Pickton cowgirl gunning for National Finals title

Sadie Johnson rides her way to the top of the ranks in Texas high school rodeo

By PATTI SELLS, News-Telegram Feature Writer

July 18, 2008 - Ropin' and ridin' her way to what's been called "the world's largest rodeo" is 16-year-old Sadie Johnson of Pickton, who will be traveling to Farmington, N.M., this weekend, to compete at the 60th Annual National High School Finals Rodeo.

The event, which will take place July 20-26, will feature more than 1,500 contestants from 41 states, five Canadian provinces and Australia, all vying for more than $200,000 in prizes and $325,000 in college scholarships, as well as the chance to be named the National High School Rodeo National Champion.

Sadie, a soon-to-be 11th grader home-schooled through the A Beka Academy, is a member of several rodeo associations, competing in team roping, breakaway roping, goat tying, barrel racing and pole bending.

"Of course, I'm extremely proud of her," said Kathy Johnson, Sadie's mom. "It's nice to see all her practice is finally paying off."

The youngest of Tom Ray and Kathy Johnson's three children has won the title of Four States High School Rodeo Association All-Around Cowgirl for 2007 and 2008 and continues to work hard to gain as many titles as she can.

Sadie currently is in Shawnee, Okla., competing at the International Professional Youth Rodeo before she heads to New Mexico to compete in the National Finals.

"She works real hard at it," said Tom Ray, her proud father. "And the thing about it is, these are her accomplishments. We don't take a stick to her -- she takes it upon herself to practice every day and take care of her horses."

The family owns anywhere from 25 to 30 horses at any given time.

As a freshman, Sadie was the 2007 Texas High School Rodeo Association Region IV Breakaway Champion and qualified for state in breakaway roping, as well as goat tying. This past year, as a sophomore, she qualified for state in four events: breakaway roping, goat tying, pole bending and cutting.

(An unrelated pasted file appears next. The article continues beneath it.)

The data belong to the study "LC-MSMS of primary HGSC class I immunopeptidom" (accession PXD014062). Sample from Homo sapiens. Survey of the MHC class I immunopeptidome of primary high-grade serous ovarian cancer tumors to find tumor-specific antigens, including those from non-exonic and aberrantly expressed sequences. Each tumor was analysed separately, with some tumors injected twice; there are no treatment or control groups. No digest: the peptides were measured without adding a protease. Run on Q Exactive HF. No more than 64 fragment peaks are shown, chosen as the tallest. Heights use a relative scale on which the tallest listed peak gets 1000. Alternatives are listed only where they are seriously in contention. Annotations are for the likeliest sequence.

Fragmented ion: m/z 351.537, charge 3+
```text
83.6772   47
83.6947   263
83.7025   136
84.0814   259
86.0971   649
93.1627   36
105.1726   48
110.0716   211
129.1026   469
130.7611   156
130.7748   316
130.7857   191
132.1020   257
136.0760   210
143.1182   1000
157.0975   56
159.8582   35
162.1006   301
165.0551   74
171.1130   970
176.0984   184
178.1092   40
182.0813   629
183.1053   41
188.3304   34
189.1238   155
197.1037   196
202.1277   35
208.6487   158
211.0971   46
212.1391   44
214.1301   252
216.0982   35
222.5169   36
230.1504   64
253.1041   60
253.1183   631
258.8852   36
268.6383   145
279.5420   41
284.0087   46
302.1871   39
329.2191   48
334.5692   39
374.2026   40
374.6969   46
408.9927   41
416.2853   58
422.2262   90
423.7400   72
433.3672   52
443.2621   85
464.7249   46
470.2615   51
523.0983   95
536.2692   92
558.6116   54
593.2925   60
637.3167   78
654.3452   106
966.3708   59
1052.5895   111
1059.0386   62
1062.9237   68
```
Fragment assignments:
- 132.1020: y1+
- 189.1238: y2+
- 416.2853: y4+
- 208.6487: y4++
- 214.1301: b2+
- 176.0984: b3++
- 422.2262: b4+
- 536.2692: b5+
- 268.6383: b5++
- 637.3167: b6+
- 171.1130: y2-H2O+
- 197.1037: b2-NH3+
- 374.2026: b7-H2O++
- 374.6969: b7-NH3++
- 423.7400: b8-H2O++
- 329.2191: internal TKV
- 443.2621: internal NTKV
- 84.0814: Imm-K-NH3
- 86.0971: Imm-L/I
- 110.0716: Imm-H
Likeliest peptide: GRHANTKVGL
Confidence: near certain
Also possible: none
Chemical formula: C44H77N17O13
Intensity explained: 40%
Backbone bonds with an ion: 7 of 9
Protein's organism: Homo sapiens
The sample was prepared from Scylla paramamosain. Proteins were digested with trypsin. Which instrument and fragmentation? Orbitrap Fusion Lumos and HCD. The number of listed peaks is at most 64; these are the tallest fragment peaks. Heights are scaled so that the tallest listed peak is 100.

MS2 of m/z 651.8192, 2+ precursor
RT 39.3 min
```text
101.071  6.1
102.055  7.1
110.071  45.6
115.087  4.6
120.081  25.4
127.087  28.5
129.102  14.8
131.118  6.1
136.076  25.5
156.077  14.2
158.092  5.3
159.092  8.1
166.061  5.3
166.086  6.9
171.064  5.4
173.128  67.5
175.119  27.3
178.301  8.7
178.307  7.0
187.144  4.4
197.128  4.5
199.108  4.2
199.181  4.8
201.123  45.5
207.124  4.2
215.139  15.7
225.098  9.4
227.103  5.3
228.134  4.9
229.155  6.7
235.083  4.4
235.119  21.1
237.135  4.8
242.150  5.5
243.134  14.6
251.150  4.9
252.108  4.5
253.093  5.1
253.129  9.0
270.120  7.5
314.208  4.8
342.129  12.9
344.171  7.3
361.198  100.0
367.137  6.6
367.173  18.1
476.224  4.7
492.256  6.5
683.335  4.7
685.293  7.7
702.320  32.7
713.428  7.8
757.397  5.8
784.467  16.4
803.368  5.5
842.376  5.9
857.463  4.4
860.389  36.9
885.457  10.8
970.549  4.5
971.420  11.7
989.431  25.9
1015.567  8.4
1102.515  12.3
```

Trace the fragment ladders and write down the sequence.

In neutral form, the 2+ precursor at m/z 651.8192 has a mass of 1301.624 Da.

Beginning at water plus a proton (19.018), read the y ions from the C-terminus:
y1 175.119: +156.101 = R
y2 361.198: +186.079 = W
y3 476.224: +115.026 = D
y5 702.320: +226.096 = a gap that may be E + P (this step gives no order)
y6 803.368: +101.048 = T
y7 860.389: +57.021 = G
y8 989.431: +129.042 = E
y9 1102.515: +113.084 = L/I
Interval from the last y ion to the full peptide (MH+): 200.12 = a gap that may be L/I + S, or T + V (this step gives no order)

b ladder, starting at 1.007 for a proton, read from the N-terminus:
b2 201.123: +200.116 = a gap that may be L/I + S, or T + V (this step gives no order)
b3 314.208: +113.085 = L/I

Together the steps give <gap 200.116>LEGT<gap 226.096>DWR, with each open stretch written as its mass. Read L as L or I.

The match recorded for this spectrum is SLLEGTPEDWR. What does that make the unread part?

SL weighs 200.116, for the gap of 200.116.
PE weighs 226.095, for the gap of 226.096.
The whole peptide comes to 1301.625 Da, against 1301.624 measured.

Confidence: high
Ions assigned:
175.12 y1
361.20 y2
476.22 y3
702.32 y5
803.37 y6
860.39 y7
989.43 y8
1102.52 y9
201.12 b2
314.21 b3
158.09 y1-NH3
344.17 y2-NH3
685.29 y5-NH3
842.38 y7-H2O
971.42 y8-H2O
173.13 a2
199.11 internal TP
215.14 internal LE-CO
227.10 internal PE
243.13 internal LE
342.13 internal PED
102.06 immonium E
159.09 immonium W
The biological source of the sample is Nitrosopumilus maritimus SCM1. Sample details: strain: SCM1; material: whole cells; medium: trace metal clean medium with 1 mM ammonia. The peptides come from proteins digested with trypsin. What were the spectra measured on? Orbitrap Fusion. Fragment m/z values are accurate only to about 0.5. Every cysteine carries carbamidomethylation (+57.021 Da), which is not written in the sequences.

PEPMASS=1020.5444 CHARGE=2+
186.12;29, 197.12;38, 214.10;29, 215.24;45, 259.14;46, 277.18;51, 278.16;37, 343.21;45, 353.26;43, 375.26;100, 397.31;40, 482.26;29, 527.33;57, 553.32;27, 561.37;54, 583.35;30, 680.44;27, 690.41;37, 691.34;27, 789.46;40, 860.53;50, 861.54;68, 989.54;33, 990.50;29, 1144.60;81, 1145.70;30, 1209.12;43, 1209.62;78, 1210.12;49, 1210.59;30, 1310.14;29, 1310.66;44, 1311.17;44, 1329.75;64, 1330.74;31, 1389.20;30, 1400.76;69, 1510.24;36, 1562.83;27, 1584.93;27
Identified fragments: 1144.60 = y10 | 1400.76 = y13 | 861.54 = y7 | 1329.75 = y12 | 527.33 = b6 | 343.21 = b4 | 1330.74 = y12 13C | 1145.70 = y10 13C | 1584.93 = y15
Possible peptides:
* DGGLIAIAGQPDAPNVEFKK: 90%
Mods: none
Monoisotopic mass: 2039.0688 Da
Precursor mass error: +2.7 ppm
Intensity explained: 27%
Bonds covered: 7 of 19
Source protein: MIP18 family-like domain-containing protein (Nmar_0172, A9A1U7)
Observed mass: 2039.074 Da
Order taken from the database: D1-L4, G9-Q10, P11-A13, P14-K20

"She has paid her dues," said Tom, who described his daughter as hard-working and self-motivated. "I've seen that baby cry many times, but she just continued to pay her entry fees and work hard."

The Texas High School State Rodeo Finals gathers the top 100 cowboys and cowgirls from across the state to compete for the title of state champion in their event(s) and the honor to represent the Lone Star State at the Finals.

Sadie earned her position on the Texas state rodeo team in breakaway roping.

In order to qualify for Nationals, a contestant must first compete in two rounds of competition against the top 100 cowboys and cowgirls in their event. The times of the rounds are added together to determine who qualifies for the short round at the State Finals. The fastest 10 times of the 100 entered are taken to the short round, then these top 10 compete. All three rounds are then added together and the top four contestants move on to Nationals to represent Texas.

At State Finals, Sadie placed in the top six in the first round of breakaway with a time of 2.6 seconds. She had another 2.6 run in the second round, placing her 5th and giving her a time that was good enough to qualify her for the short round, sitting in the 3rd place spot. She placed 5th in the short round. After all three times were added together, she was tied for the third and fourth place position, allowing her to advance to Nationals.

Sadie hopes to win a scholarship and continue her rodeoing in college

"I think rodeoing will definitely be apart of her life from now on," said Kathy.

Sadie is the little sister of Tode and Rhandi Johnson.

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